A New Social Contract for the Digital Age

The social contract is a theoretical framework that refers to a set of mostly unwritten norms that regulate the core relationship between the state and those individuals living within its bounds, shaping social and political order. Through this contract, citizens willingly give away numerous rights and freedoms while the state takes on certain responsibilities, primarily those related to providing security and delivering certain services.

At its core, the social contract is a tacit agreement constructed on the basis of social justice and a sense of belonging to a community that is fair, equitable and prosperous. The problem is that, in the last few decades, trust in those foundations has dramatically eroded among the people. The technological and economic transformations that occurred in the West since the 1970s have reshaped the relationships between education, work, opportunities and welfare, rendering our previous social contract outdated, and making it necessary to establish a new one that benefits everyone.

This research program tries to support this process by analyzing the fracture of our social contract from a multidisciplinary perspective, and advancing new and realistic solutions for future agreements.

The Project

This research program analyzes the fracture of our social contract from a historical and philosophical perspective with the aim of finding real world solutions to the challenge we face today. It does so by addressing three fundamental questions:

I. Conceptual Clarity: Setting the Perimeter of Inquiry

It is important to update our definition and knowledge of the social contract. By looking at theoretical definitions and at their real-world manifestation this part of our research seeks to define our object of inquiry and provide a methodology for the study of the latest iteration of our social contract. How has this contract evolved over time? What are its fundamental components today? How can one delineate its borders and its weakest points?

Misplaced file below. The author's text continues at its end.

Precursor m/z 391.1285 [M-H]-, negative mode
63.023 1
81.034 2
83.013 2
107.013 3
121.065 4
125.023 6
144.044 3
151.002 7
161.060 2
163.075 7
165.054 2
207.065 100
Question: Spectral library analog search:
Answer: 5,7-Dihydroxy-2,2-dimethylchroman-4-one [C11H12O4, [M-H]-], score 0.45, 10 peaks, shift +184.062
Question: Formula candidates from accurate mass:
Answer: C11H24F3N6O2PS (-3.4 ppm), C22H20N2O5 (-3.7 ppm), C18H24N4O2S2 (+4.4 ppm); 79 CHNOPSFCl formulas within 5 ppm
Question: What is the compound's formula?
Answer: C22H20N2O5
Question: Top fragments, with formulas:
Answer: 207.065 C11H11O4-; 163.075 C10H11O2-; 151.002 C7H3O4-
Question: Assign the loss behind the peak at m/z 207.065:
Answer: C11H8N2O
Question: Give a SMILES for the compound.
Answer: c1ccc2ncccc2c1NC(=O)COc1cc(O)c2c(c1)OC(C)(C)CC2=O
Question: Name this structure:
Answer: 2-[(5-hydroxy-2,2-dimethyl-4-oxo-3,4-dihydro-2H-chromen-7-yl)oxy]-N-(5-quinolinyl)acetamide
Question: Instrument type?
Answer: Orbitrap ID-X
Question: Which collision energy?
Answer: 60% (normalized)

II. Fracture and Conflict

It is also important to understand how previous iterations of our social contract were challenged, the causes of those processes and their consequences. The closest and most relevant historical case is that of the industrial revolutions, the socio-economic changes they brought, and the need that they generated to build a new social consensus that would include a new economic class: the proletariat. This section of the research project will seek to produce a set of conclusions about past instances of social contract fracture and the dynamics they unleashed. It will also look at the solutions that were found to govern change and re-introduce sustainability into societal transformation.

III. A New Social Contract

Ultimately the research project will move into the realm of policy oriented work and to providing in depth analysis of the current questioning of our social structures as well as to suggesting solutions to this challenge. Which collectives have been most negatively affected by processes of social technological transformation? How have they expressed their discontent? What have been their main areas of contention? How can one address the true underlying inequities of the system? What are the economic and the political measures that need to be taken to provide the system with renewed sustainability? This section of the research project will analyze in depth three key points of the contract that are being questioned, and study the viability and economic, social and political implications of some of the alternatives suggested around the world. Those points are:

  1. Taxation provides representation: The truth of the matter today is that elected representatives around the world face significant challenges when it comes to addressing the needs of their citizens. The scale of the digital market, and its velocity of transformation, means that most public officials lack the necessary instruments to deal with the externalities of technological change. To this true problem of representation is added a sense of corruption and lack of efficacy of elected officials, which helps undermine further the sense of justice within our societies.
  2. Education and hard work bring opportunity: Due to the rapidly evolving nature of the labour market, and in particular to the process of automation of many current white collar jobs, the youth in the West is finding it ever more difficult to prosper economically. Abiding by the rules is not producing economic prosperity. The rapid erosion of the Middle Class in the US and Europe and the emergence of the precariat is leading many to question the legitimacy of the social arrangements they find themselves in. The questioning of democracy as a system of government by some groups within liberal societies is but the tip of the iceberg.
  3. Respecting the rules of the community provides a sense belonging: Growing economic precariousness added to the rapid ethno-cultural transformation of Western societies is leading many to feel uprooted or ever more detached from traditional forms of belonging. Open borders and cosmopolitanism means for some collectives a loss of identity and a loss of cultural references they deem fundamental. The reaction has been a questioning of the elites that have implemented those policies and numerous attacks on minorities.